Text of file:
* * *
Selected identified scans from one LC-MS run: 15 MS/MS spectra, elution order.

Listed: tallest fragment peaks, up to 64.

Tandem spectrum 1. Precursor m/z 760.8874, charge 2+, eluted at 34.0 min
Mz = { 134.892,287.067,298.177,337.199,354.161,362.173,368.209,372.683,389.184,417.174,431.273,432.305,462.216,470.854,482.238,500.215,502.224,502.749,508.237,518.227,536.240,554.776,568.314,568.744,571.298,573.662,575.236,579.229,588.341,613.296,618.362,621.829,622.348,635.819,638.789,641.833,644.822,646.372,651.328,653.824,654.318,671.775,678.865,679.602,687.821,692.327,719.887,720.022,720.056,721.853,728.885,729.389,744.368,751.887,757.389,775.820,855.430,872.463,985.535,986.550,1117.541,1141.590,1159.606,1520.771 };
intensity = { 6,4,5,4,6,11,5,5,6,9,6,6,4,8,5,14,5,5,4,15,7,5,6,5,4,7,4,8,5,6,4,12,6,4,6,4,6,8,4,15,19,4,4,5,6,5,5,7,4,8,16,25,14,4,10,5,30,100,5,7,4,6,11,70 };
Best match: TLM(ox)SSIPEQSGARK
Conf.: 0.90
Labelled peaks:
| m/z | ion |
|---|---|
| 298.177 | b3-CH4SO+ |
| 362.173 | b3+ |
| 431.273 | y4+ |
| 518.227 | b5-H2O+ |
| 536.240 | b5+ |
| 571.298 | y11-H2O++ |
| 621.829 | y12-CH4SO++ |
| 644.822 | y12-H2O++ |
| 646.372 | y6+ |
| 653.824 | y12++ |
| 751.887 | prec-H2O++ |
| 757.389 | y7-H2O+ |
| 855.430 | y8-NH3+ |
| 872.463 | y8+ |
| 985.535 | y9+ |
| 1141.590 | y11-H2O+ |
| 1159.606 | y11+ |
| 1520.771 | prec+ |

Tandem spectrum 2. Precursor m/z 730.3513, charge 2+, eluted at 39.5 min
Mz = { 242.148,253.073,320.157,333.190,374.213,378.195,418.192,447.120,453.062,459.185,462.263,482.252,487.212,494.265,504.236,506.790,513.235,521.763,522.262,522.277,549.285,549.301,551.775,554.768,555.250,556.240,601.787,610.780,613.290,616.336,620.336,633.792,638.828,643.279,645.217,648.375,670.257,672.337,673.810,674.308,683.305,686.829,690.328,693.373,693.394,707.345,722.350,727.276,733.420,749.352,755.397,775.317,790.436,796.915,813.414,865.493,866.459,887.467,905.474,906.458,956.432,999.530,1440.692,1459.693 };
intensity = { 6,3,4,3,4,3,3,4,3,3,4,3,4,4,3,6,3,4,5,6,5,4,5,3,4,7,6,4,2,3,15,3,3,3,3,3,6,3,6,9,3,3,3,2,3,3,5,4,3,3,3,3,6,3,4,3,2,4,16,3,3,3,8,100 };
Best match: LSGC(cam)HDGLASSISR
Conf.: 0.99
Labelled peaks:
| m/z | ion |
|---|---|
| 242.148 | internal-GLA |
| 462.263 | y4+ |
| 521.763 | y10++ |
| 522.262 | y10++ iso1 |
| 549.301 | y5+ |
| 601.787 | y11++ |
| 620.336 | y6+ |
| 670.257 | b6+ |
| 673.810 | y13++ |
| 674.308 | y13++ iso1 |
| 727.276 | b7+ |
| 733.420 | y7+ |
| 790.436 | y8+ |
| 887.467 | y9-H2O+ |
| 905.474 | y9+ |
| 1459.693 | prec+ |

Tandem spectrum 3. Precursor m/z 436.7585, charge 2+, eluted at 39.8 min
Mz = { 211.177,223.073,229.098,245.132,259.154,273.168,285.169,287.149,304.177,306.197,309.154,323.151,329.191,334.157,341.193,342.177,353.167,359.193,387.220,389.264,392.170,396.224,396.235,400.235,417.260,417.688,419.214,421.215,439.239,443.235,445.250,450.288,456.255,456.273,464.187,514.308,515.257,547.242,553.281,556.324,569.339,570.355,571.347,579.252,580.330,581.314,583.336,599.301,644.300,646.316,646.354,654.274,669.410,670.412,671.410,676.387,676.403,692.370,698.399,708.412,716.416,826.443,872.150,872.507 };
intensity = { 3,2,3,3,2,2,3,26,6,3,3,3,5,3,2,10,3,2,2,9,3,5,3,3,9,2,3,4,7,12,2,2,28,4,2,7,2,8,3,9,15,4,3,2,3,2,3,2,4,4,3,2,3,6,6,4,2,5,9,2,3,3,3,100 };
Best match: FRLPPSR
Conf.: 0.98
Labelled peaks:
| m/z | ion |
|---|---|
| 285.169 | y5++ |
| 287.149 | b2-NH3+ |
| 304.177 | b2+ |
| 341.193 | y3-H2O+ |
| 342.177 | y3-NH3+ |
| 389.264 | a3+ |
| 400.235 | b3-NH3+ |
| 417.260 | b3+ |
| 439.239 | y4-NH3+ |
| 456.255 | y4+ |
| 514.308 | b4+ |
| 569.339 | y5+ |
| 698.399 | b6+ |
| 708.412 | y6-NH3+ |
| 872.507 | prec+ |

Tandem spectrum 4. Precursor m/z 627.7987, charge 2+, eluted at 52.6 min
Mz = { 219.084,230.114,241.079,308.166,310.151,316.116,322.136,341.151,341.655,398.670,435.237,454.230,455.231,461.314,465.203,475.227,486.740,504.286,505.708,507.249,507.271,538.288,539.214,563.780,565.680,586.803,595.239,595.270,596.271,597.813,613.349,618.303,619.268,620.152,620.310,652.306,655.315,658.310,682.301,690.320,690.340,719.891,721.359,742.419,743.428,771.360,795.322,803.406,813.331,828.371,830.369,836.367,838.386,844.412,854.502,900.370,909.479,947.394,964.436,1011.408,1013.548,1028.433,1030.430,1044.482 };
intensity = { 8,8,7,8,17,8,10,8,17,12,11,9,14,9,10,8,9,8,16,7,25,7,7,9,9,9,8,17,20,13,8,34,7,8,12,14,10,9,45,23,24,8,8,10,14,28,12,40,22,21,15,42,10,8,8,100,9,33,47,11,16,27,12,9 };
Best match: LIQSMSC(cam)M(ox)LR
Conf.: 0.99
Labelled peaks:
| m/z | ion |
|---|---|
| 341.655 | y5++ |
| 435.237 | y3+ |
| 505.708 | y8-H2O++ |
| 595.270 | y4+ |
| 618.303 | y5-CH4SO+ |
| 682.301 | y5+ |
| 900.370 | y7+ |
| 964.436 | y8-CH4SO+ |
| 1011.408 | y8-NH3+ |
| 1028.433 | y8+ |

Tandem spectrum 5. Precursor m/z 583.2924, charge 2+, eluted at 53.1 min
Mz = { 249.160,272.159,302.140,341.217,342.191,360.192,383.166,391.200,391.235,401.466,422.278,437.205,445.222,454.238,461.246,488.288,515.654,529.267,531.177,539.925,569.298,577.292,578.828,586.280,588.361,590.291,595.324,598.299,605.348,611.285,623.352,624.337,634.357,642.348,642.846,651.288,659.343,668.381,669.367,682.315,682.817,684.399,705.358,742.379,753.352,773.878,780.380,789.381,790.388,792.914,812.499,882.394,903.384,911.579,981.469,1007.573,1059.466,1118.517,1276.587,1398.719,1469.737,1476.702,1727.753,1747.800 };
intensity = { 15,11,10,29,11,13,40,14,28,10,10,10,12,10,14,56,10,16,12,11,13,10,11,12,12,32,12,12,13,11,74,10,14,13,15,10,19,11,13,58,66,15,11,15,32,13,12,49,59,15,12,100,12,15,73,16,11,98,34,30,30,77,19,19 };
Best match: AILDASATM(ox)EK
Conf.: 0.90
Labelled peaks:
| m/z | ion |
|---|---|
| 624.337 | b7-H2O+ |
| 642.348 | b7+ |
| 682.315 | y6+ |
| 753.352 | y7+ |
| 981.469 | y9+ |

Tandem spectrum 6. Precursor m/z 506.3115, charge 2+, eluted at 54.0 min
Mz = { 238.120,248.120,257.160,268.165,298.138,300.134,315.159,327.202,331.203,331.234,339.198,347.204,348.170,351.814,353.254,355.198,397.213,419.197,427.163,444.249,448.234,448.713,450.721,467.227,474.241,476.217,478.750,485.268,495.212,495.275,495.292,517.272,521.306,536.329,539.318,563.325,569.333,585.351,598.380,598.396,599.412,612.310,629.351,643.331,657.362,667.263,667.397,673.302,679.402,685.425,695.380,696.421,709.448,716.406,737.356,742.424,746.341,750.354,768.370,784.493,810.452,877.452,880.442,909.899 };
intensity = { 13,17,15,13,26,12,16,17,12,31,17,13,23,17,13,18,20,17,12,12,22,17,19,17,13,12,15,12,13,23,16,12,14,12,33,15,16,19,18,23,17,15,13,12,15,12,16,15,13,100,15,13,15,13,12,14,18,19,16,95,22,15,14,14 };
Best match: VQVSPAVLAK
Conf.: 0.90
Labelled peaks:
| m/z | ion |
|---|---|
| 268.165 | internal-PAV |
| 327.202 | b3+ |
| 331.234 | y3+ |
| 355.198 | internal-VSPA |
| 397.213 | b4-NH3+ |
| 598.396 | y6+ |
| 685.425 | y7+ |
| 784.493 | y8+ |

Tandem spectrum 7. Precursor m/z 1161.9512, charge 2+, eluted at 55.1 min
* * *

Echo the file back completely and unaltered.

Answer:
Selected identified scans from one LC-MS run: 15 MS/MS spectra, elution order.

Listed: tallest fragment peaks, up to 64.

Tandem spectrum 1. Precursor m/z 760.8874, charge 2+, eluted at 34.0 min
Mz = { 134.892,287.067,298.177,337.199,354.161,362.173,368.209,372.683,389.184,417.174,431.273,432.305,462.216,470.854,482.238,500.215,502.224,502.749,508.237,518.227,536.240,554.776,568.314,568.744,571.298,573.662,575.236,579.229,588.341,613.296,618.362,621.829,622.348,635.819,638.789,641.833,644.822,646.372,651.328,653.824,654.318,671.775,678.865,679.602,687.821,692.327,719.887,720.022,720.056,721.853,728.885,729.389,744.368,751.887,757.389,775.820,855.430,872.463,985.535,986.550,1117.541,1141.590,1159.606,1520.771 };
intensity = { 6,4,5,4,6,11,5,5,6,9,6,6,4,8,5,14,5,5,4,15,7,5,6,5,4,7,4,8,5,6,4,12,6,4,6,4,6,8,4,15,19,4,4,5,6,5,5,7,4,8,16,25,14,4,10,5,30,100,5,7,4,6,11,70 };
Best match: TLM(ox)SSIPEQSGARK
Conf.: 0.90
Labelled peaks:
| m/z | ion |
|---|---|
| 298.177 | b3-CH4SO+ |
| 362.173 | b3+ |
| 431.273 | y4+ |
| 518.227 | b5-H2O+ |
| 536.240 | b5+ |
| 571.298 | y11-H2O++ |
| 621.829 | y12-CH4SO++ |
| 644.822 | y12-H2O++ |
| 646.372 | y6+ |
| 653.824 | y12++ |
| 751.887 | prec-H2O++ |
| 757.389 | y7-H2O+ |
| 855.430 | y8-NH3+ |
| 872.463 | y8+ |
| 985.535 | y9+ |
| 1141.590 | y11-H2O+ |
| 1159.606 | y11+ |
| 1520.771 | prec+ |

Tandem spectrum 2. Precursor m/z 730.3513, charge 2+, eluted at 39.5 min
Mz = { 242.148,253.073,320.157,333.190,374.213,378.195,418.192,447.120,453.062,459.185,462.263,482.252,487.212,494.265,504.236,506.790,513.235,521.763,522.262,522.277,549.285,549.301,551.775,554.768,555.250,556.240,601.787,610.780,613.290,616.336,620.336,633.792,638.828,643.279,645.217,648.375,670.257,672.337,673.810,674.308,683.305,686.829,690.328,693.373,693.394,707.345,722.350,727.276,733.420,749.352,755.397,775.317,790.436,796.915,813.414,865.493,866.459,887.467,905.474,906.458,956.432,999.530,1440.692,1459.693 };
intensity = { 6,3,4,3,4,3,3,4,3,3,4,3,4,4,3,6,3,4,5,6,5,4,5,3,4,7,6,4,2,3,15,3,3,3,3,3,6,3,6,9,3,3,3,2,3,3,5,4,3,3,3,3,6,3,4,3,2,4,16,3,3,3,8,100 };
Best match: LSGC(cam)HDGLASSISR
Conf.: 0.99
Labelled peaks:
| m/z | ion |
|---|---|
| 242.148 | internal-GLA |
| 462.263 | y4+ |
| 521.763 | y10++ |
| 522.262 | y10++ iso1 |
| 549.301 | y5+ |
| 601.787 | y11++ |
| 620.336 | y6+ |
| 670.257 | b6+ |
| 673.810 | y13++ |
| 674.308 | y13++ iso1 |
| 727.276 | b7+ |
| 733.420 | y7+ |
| 790.436 | y8+ |
| 887.467 | y9-H2O+ |
| 905.474 | y9+ |
| 1459.693 | prec+ |

Tandem spectrum 3. Precursor m/z 436.7585, charge 2+, eluted at 39.8 min
Mz = { 211.177,223.073,229.098,245.132,259.154,273.168,285.169,287.149,304.177,306.197,309.154,323.151,329.191,334.157,341.193,342.177,353.167,359.193,387.220,389.264,392.170,396.224,396.235,400.235,417.260,417.688,419.214,421.215,439.239,443.235,445.250,450.288,456.255,456.273,464.187,514.308,515.257,547.242,553.281,556.324,569.339,570.355,571.347,579.252,580.330,581.314,583.336,599.301,644.300,646.316,646.354,654.274,669.410,670.412,671.410,676.387,676.403,692.370,698.399,708.412,716.416,826.443,872.150,872.507 };
intensity = { 3,2,3,3,2,2,3,26,6,3,3,3,5,3,2,10,3,2,2,9,3,5,3,3,9,2,3,4,7,12,2,2,28,4,2,7,2,8,3,9,15,4,3,2,3,2,3,2,4,4,3,2,3,6,6,4,2,5,9,2,3,3,3,100 };
Best match: FRLPPSR
Conf.: 0.98
Labelled peaks:
| m/z | ion |
|---|---|
| 285.169 | y5++ |
| 287.149 | b2-NH3+ |
| 304.177 | b2+ |
| 341.193 | y3-H2O+ |
| 342.177 | y3-NH3+ |
| 389.264 | a3+ |
| 400.235 | b3-NH3+ |
| 417.260 | b3+ |
| 439.239 | y4-NH3+ |
| 456.255 | y4+ |
| 514.308 | b4+ |
| 569.339 | y5+ |
| 698.399 | b6+ |
| 708.412 | y6-NH3+ |
| 872.507 | prec+ |

Tandem spectrum 4. Precursor m/z 627.7987, charge 2+, eluted at 52.6 min
Mz = { 219.084,230.114,241.079,308.166,310.151,316.116,322.136,341.151,341.655,398.670,435.237,454.230,455.231,461.314,465.203,475.227,486.740,504.286,505.708,507.249,507.271,538.288,539.214,563.780,565.680,586.803,595.239,595.270,596.271,597.813,613.349,618.303,619.268,620.152,620.310,652.306,655.315,658.310,682.301,690.320,690.340,719.891,721.359,742.419,743.428,771.360,795.322,803.406,813.331,828.371,830.369,836.367,838.386,844.412,854.502,900.370,909.479,947.394,964.436,1011.408,1013.548,1028.433,1030.430,1044.482 };
intensity = { 8,8,7,8,17,8,10,8,17,12,11,9,14,9,10,8,9,8,16,7,25,7,7,9,9,9,8,17,20,13,8,34,7,8,12,14,10,9,45,23,24,8,8,10,14,28,12,40,22,21,15,42,10,8,8,100,9,33,47,11,16,27,12,9 };
Best match: LIQSMSC(cam)M(ox)LR
Conf.: 0.99
Labelled peaks:
| m/z | ion |
|---|---|
| 341.655 | y5++ |
| 435.237 | y3+ |
| 505.708 | y8-H2O++ |
| 595.270 | y4+ |
| 618.303 | y5-CH4SO+ |
| 682.301 | y5+ |
| 900.370 | y7+ |
| 964.436 | y8-CH4SO+ |
| 1011.408 | y8-NH3+ |
| 1028.433 | y8+ |

Tandem spectrum 5. Precursor m/z 583.2924, charge 2+, eluted at 53.1 min
Mz = { 249.160,272.159,302.140,341.217,342.191,360.192,383.166,391.200,391.235,401.466,422.278,437.205,445.222,454.238,461.246,488.288,515.654,529.267,531.177,539.925,569.298,577.292,578.828,586.280,588.361,590.291,595.324,598.299,605.348,611.285,623.352,624.337,634.357,642.348,642.846,651.288,659.343,668.381,669.367,682.315,682.817,684.399,705.358,742.379,753.352,773.878,780.380,789.381,790.388,792.914,812.499,882.394,903.384,911.579,981.469,1007.573,1059.466,1118.517,1276.587,1398.719,1469.737,1476.702,1727.753,1747.800 };
intensity = { 15,11,10,29,11,13,40,14,28,10,10,10,12,10,14,56,10,16,12,11,13,10,11,12,12,32,12,12,13,11,74,10,14,13,15,10,19,11,13,58,66,15,11,15,32,13,12,49,59,15,12,100,12,15,73,16,11,98,34,30,30,77,19,19 };
Best match: AILDASATM(ox)EK
Conf.: 0.90
Labelled peaks:
| m/z | ion |
|---|---|
| 624.337 | b7-H2O+ |
| 642.348 | b7+ |
| 682.315 | y6+ |
| 753.352 | y7+ |
| 981.469 | y9+ |

Tandem spectrum 6. Precursor m/z 506.3115, charge 2+, eluted at 54.0 min
Mz = { 238.120,248.120,257.160,268.165,298.138,300.134,315.159,327.202,331.203,331.234,339.198,347.204,348.170,351.814,353.254,355.198,397.213,419.197,427.163,444.249,448.234,448.713,450.721,467.227,474.241,476.217,478.750,485.268,495.212,495.275,495.292,517.272,521.306,536.329,539.318,563.325,569.333,585.351,598.380,598.396,599.412,612.310,629.351,643.331,657.362,667.263,667.397,673.302,679.402,685.425,695.380,696.421,709.448,716.406,737.356,742.424,746.341,750.354,768.370,784.493,810.452,877.452,880.442,909.899 };
intensity = { 13,17,15,13,26,12,16,17,12,31,17,13,23,17,13,18,20,17,12,12,22,17,19,17,13,12,15,12,13,23,16,12,14,12,33,15,16,19,18,23,17,15,13,12,15,12,16,15,13,100,15,13,15,13,12,14,18,19,16,95,22,15,14,14 };
Best match: VQVSPAVLAK
Conf.: 0.90
Labelled peaks:
| m/z | ion |
|---|---|
| 268.165 | internal-PAV |
| 327.202 | b3+ |
| 331.234 | y3+ |
| 355.198 | internal-VSPA |
| 397.213 | b4-NH3+ |
| 598.396 | y6+ |
| 685.425 | y7+ |
| 784.493 | y8+ |

Tandem spectrum 7. Precursor m/z 1161.9512, charge 2+, eluted at 55.1 min